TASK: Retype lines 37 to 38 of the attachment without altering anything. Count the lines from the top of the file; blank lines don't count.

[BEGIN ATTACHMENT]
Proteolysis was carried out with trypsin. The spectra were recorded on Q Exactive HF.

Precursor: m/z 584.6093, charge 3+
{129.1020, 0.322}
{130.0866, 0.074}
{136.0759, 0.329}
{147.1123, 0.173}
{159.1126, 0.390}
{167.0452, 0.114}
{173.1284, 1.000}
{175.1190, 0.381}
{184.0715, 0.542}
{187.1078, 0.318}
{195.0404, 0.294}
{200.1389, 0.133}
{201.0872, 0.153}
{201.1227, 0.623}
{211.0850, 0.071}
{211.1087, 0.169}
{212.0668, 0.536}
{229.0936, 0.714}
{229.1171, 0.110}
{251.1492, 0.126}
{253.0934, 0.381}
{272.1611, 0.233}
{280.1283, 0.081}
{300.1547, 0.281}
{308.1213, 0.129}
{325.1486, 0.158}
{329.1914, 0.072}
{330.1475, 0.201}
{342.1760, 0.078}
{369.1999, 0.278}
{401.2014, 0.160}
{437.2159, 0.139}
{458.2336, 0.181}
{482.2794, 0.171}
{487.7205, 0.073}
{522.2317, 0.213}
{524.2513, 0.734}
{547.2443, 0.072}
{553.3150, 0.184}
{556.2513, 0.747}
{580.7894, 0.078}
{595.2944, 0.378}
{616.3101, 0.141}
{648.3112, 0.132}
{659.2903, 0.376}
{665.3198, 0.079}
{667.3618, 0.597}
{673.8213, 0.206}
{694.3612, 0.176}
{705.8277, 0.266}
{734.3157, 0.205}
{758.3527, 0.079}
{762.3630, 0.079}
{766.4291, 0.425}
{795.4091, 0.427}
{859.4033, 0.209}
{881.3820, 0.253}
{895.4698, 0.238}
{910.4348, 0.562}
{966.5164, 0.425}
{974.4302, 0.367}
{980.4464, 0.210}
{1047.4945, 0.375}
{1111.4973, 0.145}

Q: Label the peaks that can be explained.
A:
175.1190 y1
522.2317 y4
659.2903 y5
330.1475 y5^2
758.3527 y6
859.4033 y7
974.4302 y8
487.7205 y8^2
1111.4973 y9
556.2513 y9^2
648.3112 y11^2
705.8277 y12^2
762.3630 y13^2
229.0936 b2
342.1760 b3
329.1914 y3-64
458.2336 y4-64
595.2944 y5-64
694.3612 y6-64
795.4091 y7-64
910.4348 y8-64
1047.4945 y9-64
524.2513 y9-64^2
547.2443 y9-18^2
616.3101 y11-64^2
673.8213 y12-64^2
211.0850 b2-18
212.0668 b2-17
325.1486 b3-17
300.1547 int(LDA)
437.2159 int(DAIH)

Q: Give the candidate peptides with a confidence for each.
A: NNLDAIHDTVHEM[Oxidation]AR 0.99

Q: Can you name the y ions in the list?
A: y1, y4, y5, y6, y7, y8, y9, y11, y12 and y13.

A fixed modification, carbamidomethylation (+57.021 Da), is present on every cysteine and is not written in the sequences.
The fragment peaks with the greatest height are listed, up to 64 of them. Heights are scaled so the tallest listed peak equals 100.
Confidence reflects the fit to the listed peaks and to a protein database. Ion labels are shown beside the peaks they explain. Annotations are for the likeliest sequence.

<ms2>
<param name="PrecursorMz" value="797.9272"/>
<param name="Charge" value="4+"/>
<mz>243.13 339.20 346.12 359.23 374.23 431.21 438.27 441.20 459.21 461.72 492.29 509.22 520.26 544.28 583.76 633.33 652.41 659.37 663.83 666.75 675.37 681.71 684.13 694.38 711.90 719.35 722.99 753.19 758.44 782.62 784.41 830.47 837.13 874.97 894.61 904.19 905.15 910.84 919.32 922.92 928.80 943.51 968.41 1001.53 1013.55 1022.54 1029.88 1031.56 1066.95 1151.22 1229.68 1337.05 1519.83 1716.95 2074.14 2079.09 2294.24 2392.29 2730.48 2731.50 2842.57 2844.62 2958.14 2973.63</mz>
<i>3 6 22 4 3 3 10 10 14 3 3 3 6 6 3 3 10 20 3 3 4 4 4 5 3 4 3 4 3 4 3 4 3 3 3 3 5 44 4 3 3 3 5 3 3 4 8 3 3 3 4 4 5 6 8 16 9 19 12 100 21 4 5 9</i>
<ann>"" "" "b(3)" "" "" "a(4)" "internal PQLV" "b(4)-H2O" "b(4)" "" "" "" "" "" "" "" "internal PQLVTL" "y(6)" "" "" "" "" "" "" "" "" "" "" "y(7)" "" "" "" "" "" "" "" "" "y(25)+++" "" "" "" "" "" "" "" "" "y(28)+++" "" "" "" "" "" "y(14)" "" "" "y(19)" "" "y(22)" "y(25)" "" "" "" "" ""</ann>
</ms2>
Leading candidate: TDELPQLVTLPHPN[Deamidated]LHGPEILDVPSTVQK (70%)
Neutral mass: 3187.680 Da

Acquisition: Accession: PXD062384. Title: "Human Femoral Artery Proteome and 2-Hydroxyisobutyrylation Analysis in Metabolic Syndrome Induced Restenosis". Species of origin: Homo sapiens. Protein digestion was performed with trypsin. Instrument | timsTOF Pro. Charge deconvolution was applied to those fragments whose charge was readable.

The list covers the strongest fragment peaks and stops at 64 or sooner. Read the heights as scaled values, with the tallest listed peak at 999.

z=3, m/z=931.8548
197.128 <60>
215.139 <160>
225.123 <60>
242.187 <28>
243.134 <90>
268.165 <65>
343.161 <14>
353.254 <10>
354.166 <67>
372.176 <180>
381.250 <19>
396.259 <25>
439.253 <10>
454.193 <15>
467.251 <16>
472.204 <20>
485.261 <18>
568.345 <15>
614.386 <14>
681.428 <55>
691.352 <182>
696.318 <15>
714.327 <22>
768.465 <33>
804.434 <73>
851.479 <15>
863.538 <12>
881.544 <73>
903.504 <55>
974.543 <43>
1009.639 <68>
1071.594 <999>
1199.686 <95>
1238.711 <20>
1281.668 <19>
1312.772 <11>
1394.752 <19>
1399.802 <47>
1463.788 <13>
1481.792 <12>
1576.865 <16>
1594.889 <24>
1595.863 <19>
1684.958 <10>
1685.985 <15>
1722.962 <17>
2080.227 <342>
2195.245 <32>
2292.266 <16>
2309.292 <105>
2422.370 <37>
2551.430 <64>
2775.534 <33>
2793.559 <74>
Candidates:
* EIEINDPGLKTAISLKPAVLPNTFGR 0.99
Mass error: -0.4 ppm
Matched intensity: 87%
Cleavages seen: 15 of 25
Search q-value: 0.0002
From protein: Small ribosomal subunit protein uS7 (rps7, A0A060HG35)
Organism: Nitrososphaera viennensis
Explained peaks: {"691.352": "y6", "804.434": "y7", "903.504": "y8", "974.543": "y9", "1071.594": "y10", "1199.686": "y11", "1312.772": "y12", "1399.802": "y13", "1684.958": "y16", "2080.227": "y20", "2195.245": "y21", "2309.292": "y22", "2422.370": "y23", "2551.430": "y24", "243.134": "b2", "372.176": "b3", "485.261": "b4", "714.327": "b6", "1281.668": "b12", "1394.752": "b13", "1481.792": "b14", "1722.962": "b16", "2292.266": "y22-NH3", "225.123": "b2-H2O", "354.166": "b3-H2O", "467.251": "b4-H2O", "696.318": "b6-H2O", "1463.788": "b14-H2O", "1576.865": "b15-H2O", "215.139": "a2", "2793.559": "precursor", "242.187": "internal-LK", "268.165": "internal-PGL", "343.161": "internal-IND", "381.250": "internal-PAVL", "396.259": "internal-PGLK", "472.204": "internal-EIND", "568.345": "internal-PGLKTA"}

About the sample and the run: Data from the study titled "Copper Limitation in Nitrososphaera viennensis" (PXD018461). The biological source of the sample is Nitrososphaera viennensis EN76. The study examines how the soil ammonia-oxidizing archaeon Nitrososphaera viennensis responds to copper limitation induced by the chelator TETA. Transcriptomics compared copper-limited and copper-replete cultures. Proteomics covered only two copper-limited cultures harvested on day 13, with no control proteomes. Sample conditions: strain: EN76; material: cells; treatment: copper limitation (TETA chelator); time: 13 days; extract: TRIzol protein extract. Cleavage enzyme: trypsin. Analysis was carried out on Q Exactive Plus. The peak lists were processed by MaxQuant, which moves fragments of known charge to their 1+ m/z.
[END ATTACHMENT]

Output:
{487.7205, 0.073}
{522.2317, 0.213}